Aviation Investigation Report A01P0127

The Transportation Safety Board of Canada (TSB) investigated this occurrence for the purpose of advancing transportation safety. It is not the function of the Board to assign fault or determine civil or criminal liability.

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Loss of Separation
Nav Canada Area Control Centre
Vancouver Terminal - Arrival Low
Vancouver International Airport,
British Columbia
09 June 2001


Air Canada Flight 163 (ACA163), a Boeing 767-200, was inbound to Vancouver from the northeast and vectored to Runway 26R. At the same time, Singapore Airlines Flight 018 (SIA018), an Airbus A340-300, was inbound from the southwest and vectored to Runway 26R. When ACA163 was on right base and descending from about 4800 feet to 3000 feet, SIA018 was established on left base and level at 4000 feet. During this turn onto final, a loss of separation occurred and both aircraft closed to within 600 feet and 1½ nautical miles of each other before the required separation was restored.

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Other Factual Information

ACA163 first contacted Vancouver's arrival low controller at 1102:48 Pacific daylight time1 and reported out of 6000 feet, descending to 5000 feet. At that time, the aircraft was turning left to a heading of 080º and descending at about 1000 feet per minute (fpm) while maintaining a speed of about 250 knots. The arrival low controller cleared ACA163 to maintain 3000 feet and cautioned the crew about turbulence because they would be following a heavy aircraft.

Figure 1 - Relative positions after initial contact with the arrival low controller. The stars show each aircraft's position. The dotted lines show each aircraft's respective previous track.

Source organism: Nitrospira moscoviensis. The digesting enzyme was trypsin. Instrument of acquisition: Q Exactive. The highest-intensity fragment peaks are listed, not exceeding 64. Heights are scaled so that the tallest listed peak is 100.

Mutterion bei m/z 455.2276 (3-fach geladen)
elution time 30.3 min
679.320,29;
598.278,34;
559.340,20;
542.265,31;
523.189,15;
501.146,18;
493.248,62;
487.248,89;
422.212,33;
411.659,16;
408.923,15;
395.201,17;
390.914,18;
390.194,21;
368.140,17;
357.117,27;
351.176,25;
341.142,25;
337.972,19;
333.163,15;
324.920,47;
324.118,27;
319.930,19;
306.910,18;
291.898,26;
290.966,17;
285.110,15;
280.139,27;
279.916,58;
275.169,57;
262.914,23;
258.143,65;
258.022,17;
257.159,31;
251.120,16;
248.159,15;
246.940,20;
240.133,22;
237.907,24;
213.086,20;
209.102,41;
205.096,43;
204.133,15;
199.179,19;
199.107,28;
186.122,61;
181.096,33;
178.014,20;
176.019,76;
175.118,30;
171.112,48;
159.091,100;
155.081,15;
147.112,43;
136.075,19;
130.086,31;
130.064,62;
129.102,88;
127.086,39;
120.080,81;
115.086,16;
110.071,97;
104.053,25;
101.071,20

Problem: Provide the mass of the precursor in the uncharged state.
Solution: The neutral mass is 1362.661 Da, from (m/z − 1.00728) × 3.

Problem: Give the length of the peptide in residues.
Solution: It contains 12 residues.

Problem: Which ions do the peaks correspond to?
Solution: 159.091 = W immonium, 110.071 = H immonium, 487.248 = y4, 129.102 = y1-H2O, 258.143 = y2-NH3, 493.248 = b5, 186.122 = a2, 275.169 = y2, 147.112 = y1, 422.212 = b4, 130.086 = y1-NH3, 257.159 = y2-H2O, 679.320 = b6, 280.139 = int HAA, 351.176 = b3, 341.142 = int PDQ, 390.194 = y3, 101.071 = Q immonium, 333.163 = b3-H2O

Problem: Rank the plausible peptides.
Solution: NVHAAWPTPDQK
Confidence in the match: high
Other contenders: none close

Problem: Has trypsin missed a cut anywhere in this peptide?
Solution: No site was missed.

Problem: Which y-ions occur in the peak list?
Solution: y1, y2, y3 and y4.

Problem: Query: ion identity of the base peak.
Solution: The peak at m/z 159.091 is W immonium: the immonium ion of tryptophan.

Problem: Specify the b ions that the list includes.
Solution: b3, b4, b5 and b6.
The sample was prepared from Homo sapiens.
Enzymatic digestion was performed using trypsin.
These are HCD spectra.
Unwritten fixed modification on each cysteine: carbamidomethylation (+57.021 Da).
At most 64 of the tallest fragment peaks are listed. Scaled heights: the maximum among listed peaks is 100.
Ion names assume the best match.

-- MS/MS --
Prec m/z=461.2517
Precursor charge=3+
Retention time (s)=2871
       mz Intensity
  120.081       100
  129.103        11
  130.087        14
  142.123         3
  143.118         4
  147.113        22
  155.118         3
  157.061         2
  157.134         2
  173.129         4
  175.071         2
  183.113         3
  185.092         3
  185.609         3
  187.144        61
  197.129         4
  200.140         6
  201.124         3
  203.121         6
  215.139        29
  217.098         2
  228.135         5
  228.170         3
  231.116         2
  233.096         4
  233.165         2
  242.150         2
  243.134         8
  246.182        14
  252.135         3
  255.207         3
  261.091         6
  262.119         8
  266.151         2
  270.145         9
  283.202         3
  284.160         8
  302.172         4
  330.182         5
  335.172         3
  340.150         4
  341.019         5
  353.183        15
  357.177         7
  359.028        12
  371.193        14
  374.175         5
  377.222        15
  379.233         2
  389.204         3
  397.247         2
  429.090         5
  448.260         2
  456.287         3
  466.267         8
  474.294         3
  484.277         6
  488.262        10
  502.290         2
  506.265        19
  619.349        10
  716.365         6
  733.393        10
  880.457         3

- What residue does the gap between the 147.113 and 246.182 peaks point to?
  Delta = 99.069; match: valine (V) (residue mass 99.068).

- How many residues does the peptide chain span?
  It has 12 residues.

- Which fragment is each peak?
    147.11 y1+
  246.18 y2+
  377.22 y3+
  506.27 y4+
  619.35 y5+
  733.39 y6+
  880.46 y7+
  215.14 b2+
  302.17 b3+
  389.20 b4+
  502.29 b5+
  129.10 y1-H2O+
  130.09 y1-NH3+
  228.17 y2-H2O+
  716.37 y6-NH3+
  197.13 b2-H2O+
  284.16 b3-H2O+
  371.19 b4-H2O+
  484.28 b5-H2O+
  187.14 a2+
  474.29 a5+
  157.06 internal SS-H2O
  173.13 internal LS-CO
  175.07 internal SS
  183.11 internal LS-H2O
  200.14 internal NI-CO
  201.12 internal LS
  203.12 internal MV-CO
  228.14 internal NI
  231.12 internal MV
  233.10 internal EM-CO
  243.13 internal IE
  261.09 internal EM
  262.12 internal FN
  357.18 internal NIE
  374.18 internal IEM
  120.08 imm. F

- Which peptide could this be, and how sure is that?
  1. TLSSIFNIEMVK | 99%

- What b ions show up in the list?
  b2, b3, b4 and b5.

Figure 1. Relative positions after initial contact with the arrival low controller. The stars show each aircraft's position. The dotted lines show each aircraft's respective previous track.

SIA018 checked in with the arrival low controller about 20 seconds later, when their aircraft was in a descent and approaching 5000 feet. The controller acknowledged the check-in and cleared the aircraft to continue its descent to maintain 4000 feet on a heading of 070º. The relative positions of the two aircraft after this initial contact with the arrival low controller are shown in Figure 1.

At 1103:31, the controller directed ACA163 to turn right to a heading of 170º. Nine seconds later, the controller directed SIA018 to complete a left turn to a heading of 350º. Once established on this reciprocal track, the combined closing speed of the two aircraft was about 480 knots (8 nautical miles [nm] per minute).

At 1104:06, the arrival low controller vectored ACA163 right to a heading of 230º and cleared the aircraft for an instrument landing system (ILS) approach to Runway 26R with a speed restriction to maintain 170 knots. When ACA163 received the approach clearance and associated speed restriction, the aircraft was descending through about 4800 feet and maintaining a speed of about 250 knots. ACA163 commenced a right turn and began to reduce speed to meet the restriction; during that manoeuvre, the aircraft's rate of descent dropped to about 450 fpm.

Figure 2 - Relative position of both aircraft during the early stages of ACA163's turn to final.

Figure 2. Relative position of both aircraft during the early stages of ACA163's turn to final.

Figure 3 - Loss of separation.

Figure 3.Loss of separation.

The two aircraft closed to about 3.3 nm and were still converging at a rate of about 8 nm per minute when the controller directed SIA018 to turn to a heading of 290º at 4000 feet. (See Figure 2.) He then directed ACA163 to expedite its descent down to 3000 feet for traffic. On receipt of the direction to "expedite" descent, ACA163's rate of descent increased to about 1000 fpm, the turn radius tightened, and the speed remained at 170 knots.

A loss of separation occurred when the two aircraft closed to within 1½ nm and 600 feet in an area where 3 nm horizontal or 1000 feet vertical separation was required. Separation was re-established when ACA163 reached the cleared altitude of 3000 feet.

SIA018 subsequently reported the airport in sight and was given an amended clearance to conduct a visual approach to Runway 26L. ACA163 completed the ILS approach to Runway 26R.